March can be a good starting point for goal setting and modifying resolutions (not to mention contemplating the time we have until swimsuit weather arrives). Regardless of individual intentions and goals, starting a new routine, becoming a regular at the gym, not properly warming up and cooling down and breaking in new sneakers all have one nagging issue in common: shin splints.
What Is a Shin Splint?
A shin splint is described as pain in the lower leg and is typically located on the front, inside portion of the shin bone (tibia). Some individuals experience tenderness, numbness, and even throbbing in the affected area. The pain usually lasts only during exercise and will go away when we are at rest.
What Causes Shin Splints?
Shin splints are mainly caused by running form, running on hard surfaces, overuse/overtraining, nonsupportive shoes, and genetics (flat feet). While the best treatment for shin splints remains simple rest, it is permissible to exercise if proper post-exercise treatment is administered. This treatment includes icing the shin and keeping it elevated for 10 to 15 minutes after your exercise session.
Preventing Shin Splints
Shin splints are treatable and preventable. Do not let them beat you in your quest for fitness and wellness prosperity. Take the necessary precautions and be aware of how your body is responding to your training. For expert advice on footwear, ask your family podiatrist or footwear professional. You can also help your cause by avoiding running on hard surfaces, adjusting workout intensity to a gradual increase (instead of “no pain, no gain” mentality), and making sure you are wearing proper shoes that fit your foot type.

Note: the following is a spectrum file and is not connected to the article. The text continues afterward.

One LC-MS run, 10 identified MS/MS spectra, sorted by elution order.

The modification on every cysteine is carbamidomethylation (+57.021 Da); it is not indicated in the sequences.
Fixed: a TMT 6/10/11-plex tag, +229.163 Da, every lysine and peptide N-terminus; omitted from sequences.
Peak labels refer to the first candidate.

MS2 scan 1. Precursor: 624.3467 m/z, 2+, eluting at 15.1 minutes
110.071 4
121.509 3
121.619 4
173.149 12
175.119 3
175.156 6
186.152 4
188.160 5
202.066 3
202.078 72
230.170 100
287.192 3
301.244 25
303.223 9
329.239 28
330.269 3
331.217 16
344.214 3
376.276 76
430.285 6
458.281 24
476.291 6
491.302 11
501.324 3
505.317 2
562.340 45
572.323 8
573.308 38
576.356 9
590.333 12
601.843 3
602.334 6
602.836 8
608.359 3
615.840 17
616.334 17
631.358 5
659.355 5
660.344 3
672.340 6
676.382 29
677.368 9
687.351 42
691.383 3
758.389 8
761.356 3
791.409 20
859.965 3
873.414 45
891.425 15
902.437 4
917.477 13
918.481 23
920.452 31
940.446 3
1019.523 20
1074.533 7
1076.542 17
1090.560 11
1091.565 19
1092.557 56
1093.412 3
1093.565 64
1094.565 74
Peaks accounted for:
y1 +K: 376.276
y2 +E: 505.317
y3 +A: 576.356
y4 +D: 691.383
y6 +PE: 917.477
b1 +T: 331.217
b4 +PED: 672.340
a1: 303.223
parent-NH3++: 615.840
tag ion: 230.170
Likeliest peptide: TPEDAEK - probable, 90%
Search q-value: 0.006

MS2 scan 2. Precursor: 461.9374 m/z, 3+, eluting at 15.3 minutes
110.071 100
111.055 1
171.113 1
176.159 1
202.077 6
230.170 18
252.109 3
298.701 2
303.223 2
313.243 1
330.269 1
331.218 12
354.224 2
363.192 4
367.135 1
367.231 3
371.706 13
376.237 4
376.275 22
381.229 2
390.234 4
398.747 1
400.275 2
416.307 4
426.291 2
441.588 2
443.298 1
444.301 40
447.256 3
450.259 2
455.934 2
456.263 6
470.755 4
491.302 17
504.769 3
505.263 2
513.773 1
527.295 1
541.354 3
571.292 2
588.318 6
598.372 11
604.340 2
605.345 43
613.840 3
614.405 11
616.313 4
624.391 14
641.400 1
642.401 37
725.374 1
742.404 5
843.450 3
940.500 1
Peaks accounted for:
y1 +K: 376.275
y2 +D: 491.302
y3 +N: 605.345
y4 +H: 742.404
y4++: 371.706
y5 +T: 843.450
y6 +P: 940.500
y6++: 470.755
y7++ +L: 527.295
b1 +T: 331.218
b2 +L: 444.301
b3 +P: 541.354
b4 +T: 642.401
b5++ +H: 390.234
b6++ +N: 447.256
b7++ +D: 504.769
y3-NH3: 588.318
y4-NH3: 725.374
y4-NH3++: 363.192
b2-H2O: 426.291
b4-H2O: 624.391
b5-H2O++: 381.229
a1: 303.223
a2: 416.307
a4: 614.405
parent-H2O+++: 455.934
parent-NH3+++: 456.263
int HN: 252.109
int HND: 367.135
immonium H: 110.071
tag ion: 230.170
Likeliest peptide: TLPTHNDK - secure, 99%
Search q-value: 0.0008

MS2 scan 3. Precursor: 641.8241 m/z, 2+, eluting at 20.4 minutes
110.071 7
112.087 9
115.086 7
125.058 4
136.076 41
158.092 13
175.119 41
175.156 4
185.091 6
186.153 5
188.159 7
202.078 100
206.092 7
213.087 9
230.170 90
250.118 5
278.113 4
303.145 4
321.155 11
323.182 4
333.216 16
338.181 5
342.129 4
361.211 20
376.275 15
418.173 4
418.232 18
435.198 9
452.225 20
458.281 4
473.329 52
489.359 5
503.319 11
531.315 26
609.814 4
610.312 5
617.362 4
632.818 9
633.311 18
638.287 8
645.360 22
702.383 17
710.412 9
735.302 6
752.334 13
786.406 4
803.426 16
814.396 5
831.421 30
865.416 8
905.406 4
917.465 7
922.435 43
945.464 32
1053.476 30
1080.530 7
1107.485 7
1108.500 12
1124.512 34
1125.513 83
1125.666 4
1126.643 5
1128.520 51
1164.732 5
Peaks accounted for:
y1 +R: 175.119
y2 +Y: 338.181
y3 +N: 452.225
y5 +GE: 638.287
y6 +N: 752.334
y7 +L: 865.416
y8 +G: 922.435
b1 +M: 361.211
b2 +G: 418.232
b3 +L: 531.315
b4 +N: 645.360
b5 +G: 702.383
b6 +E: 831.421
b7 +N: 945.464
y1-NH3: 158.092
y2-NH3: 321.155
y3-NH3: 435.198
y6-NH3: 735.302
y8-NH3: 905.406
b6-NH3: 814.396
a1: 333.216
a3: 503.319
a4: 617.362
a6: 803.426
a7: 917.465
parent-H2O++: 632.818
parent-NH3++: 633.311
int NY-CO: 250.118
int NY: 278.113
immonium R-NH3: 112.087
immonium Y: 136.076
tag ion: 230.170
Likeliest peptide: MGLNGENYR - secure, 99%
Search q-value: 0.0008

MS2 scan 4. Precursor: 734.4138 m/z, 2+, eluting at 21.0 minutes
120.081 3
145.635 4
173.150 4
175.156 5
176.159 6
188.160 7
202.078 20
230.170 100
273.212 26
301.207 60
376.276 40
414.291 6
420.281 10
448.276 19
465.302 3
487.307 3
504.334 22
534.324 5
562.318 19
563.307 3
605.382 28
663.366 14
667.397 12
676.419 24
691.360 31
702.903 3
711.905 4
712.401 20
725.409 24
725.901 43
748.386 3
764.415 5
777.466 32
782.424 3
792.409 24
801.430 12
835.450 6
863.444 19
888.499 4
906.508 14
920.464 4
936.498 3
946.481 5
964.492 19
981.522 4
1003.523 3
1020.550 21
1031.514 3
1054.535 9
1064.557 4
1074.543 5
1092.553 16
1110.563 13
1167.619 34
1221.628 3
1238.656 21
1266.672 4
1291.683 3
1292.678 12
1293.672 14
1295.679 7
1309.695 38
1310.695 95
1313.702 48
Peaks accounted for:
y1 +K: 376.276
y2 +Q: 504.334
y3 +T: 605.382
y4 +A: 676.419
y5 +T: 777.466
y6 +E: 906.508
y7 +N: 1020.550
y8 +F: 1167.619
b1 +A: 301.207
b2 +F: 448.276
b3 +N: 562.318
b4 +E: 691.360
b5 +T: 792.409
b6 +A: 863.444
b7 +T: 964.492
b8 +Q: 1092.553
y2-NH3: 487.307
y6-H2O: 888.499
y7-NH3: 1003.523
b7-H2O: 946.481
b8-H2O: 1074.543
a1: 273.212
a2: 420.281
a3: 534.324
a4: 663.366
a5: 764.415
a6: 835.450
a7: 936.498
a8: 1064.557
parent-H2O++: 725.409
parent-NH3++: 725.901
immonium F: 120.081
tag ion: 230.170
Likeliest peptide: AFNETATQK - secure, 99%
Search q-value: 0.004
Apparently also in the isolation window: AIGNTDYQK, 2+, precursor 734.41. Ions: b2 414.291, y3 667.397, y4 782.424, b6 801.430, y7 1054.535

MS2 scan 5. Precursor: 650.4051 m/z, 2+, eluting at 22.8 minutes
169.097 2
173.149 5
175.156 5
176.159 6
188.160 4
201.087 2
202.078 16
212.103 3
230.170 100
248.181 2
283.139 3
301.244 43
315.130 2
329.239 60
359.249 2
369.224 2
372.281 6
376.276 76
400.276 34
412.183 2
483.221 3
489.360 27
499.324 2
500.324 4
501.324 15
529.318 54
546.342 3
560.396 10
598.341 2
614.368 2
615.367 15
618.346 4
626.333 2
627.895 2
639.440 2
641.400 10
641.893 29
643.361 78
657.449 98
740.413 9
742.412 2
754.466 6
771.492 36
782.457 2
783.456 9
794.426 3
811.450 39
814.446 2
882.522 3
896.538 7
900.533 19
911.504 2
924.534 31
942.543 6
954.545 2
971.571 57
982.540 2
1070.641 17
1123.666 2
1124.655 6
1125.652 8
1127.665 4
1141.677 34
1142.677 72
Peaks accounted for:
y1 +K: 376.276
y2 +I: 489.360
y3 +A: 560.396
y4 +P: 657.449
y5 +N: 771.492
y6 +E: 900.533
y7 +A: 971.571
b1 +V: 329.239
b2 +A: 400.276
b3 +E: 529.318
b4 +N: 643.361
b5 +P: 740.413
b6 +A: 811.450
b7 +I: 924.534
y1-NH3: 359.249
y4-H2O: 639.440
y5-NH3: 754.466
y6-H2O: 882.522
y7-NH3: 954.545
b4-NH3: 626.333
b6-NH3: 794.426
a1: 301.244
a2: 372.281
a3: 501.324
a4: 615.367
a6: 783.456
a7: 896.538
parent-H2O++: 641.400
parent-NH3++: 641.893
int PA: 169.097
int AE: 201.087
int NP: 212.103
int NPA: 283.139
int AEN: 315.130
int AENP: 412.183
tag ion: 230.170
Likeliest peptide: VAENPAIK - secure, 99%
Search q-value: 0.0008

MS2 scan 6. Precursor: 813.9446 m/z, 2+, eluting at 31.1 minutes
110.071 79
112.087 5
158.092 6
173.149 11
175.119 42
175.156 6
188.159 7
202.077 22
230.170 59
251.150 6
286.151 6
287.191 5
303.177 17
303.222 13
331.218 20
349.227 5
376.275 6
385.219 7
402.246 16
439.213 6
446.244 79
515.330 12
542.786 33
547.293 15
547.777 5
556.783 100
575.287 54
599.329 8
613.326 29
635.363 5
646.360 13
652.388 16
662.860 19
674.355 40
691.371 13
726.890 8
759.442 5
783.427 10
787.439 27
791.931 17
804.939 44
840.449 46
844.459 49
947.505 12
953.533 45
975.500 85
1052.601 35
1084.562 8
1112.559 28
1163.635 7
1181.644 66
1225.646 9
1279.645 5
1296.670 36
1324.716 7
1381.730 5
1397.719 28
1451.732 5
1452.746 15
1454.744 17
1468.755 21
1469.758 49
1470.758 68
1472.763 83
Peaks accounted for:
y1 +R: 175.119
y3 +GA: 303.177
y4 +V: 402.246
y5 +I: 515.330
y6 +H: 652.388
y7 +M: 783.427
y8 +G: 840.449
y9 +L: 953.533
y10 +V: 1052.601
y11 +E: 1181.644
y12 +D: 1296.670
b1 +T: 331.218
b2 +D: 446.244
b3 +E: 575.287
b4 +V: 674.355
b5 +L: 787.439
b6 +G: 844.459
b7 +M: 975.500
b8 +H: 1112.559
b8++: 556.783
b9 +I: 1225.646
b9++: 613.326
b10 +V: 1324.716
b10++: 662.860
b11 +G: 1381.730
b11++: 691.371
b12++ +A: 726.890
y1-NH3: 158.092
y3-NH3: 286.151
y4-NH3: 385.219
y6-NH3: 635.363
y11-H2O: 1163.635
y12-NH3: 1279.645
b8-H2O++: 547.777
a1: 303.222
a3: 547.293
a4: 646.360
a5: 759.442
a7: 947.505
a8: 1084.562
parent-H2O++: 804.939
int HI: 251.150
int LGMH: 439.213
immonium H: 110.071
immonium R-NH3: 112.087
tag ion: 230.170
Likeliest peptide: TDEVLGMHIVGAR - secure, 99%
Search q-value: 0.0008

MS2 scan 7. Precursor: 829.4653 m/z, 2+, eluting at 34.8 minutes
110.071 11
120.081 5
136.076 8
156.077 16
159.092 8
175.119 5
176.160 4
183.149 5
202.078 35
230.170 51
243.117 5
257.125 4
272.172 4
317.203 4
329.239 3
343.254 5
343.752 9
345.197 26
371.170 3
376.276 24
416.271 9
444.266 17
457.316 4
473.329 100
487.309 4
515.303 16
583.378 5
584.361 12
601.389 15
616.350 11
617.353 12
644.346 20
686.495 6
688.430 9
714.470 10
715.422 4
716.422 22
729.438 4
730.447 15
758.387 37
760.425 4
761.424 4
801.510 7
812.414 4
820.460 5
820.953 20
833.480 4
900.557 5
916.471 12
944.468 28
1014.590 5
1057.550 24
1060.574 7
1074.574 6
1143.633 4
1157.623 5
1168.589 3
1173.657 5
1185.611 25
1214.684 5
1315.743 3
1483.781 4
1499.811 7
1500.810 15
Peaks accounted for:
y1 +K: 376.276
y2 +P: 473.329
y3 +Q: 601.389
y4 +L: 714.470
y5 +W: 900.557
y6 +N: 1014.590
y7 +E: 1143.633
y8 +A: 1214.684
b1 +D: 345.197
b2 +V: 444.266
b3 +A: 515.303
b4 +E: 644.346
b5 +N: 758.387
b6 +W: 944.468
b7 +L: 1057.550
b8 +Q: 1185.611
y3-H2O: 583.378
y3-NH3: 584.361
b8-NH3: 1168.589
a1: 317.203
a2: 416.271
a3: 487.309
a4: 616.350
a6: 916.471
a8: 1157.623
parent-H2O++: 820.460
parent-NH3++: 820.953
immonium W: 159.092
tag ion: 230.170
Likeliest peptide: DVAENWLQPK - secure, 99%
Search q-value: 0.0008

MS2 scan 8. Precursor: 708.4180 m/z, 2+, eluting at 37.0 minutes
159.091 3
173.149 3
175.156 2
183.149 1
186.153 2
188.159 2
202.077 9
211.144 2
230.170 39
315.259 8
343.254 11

Stretches For Preventing Shin Splints
For shin splint prevention, begin a stretching routine that includes standing calf stretches (shown to the right using a slanted service), Achilles tendon stretches (shown using a towel for better range of motion), as well as a well-rounded dynamic warm-ups.
It is also important to strengthen the muscles in the lower leg with toe raises and toe presses (shown below using a step).
Please contact a NIFS Health Fitness Specialist to help you set up exercises and stretches that are appropriate for your fitness level and goals.Be well, and best wishes!
If you are interested in training for a half or full marathon, NIFS has programs just for you! Contact Stephanie Kaiser for more information.
This blog was written by Thomas Livengood, Health Fitness Specialist at NIFS. To find out more about the NIFS bloggers click here.